A knee osteotomy is the removal of a wedge of bone from the tibia to realign the leg. The tibia is the shinbone. Recovery time will depend on certain factors, such as your overall health.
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This procedure aligns the knee joint so the healthy part of the knee surface is able to do more weight-bearing. This takes pressure off the damaged part. Damage is often due to
. This surgery may be done instead of a
total knee replacement
While osteotomy does not cure conditions like osteoarthritis, the surgery may: Reduce painImprove movementDelay further damage to the jointPostpone the need for total knee replacement surgery
Problems from the procedure are rare, but all procedures have some risk. Your doctor will review potential problems, like: InfectionExcess bleedingSwellingBlood clotsShortening of the legInjuries to nerves or blood vessels
Factors that may increase the risk of complications include: SmokingPoor nutritionHistory of blood clotsLong-term illnessUse of certain medications
Prior to the surgery, the doctor will order tests to confirm the diagnosis and decide how much bone to remove.
Tests may include: Physical examBlood testsX-rayMRICT scan
Before surgery, you will need to: Arrange for a ride home.Arrange for help at home while you recover.Talk to your doctor about any allergies you have.Ask your doctor about assisted devices you will need.If you are overweight, lose weight. This will help to decrease the amount of stress on your new joint.Install safety equipment in the bathroom, shower, and on the stairs.Prepare a bedroom on the first floor if possible. Climbing stairs will be difficult at first.
Talk to your doctor about any medications, herbs, or supplements you are taking. You may be asked to stop taking some medications up to one week before the procedure, like: Aspirin
and other anti-inflammatory drugs
Blood-thinning drugs, such as warfarin
Anti-platelet drugs, such as
Do not eat or drink anything after midnight the day before your surgery, unless told otherwise by your doctor.
There are many methods that can be used to perform an osteotomy. In one method, the doctor uses imaging technology to measure the piece of bone that will be removed. A cut is made in the skin from the knee cap to the top of the shinbone. Several thin wires are placed in the knee to serve as guides, showing where the bone should be cut. The doctor uses an oscillating saw to remove the bone wedge. The remaining parts of the bone will be held together with staples, screws, or a plate and screws. The doctor will stitch the tissue together and close the area.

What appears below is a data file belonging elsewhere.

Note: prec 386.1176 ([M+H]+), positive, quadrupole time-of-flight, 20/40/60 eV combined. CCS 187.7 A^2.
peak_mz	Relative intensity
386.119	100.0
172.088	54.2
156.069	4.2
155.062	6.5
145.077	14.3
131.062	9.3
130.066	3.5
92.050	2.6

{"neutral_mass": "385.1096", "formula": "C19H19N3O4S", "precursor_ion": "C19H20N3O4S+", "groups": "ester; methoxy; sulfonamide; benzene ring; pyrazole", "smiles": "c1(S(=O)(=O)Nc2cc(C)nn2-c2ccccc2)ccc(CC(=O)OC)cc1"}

Anesthesia will block pain during the procedure. You will have pain after the procedure. Ask your doctor about medication to help manage pain.
You may need to stay in the hospital for 2-3 days. If you have any problems, you may need to stay longer.
Right after the procedure, you will be taken to recovery and monitored closely. The staff may give you: Pain medicationAntibiotics to prevent infectionMedication that prevents blood clotsPlace padded bandages over the incision sitesApply ice to reduce swellingA splint or brace to hold the knee in the right position
To help ensure a smooth recovery at home, take these steps: Apply ice or a cold pack to the area for 15-20 minutes four times a day. Wrap the ice in a towel. Do not apply it directly to your skin.Elevate the injured leg to reduce swelling.If you have a cast, follow the doctor’s instructions for taking care of your skin.Use crutches or a walker. Avoid putting weight on your injured leg until your doctor gives you permission.Keep the incision area clean and dry.Ask your doctor about when it is safe to shower, bathe, or soak in water.
Place a plastic covering over the incision areas if your doctor recommends keeping it dry.Start working with a physical therapist once you are instructed to. The therapist will focus on balance, range-of-motion, and strength training.Maintain a healthy weight after surgery.Follow your doctor's instructions.
You will need to return to the doctor to have your cast removed or to have x-rays taken. Full recovery can take six months.
Call your doctor if any of the following occurs: Signs of infection, including fever and chillsRedness, swelling, increasing pain, excessive bleeding, or discharge from the incision siteSwelling, redness, or pain in your legs, calves, or feetPain that you cannot control with the medications you have been givenNausea and vomitingCough, shortness of breath, or chest painYour leg, foot, or toes appear chalky white, blue, or blackNumbness or tingling in your leg, foot, or toesPain, burning, urgency, frequency of urination, or persistent bleeding in the urine
If you think you have an emergency, call for medical help right away.
Marti R, Verhagen R, Kerkhoffs G, Moojen T. Proximal tibial varus osteotomy.
J Bone Joint Surg Am
6/6/2011 DynaMed's Systematic Literature Surveillance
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: Mills E, Eyawo O, Lockhart I, Kelly S, Wu P, Ebbert JO. Smoking cessation reduces postoperative complications: a systematic review and meta-analysis.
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Last reviewed March 2013 by John C. Keel, MD
Please be aware that this information is provided to supplement the care provided by your physician. It is neither intended nor implied to be a substitute for professional medical advice. CALL YOUR HEALTHCARE PROVIDER IMMEDIATELY IF YOU THINK YOU MAY HAVE A MEDICAL EMERGENCY. Always seek the advice of your physician or other qualified health provider prior to starting any new treatment or with any questions you may have regarding a medical condition.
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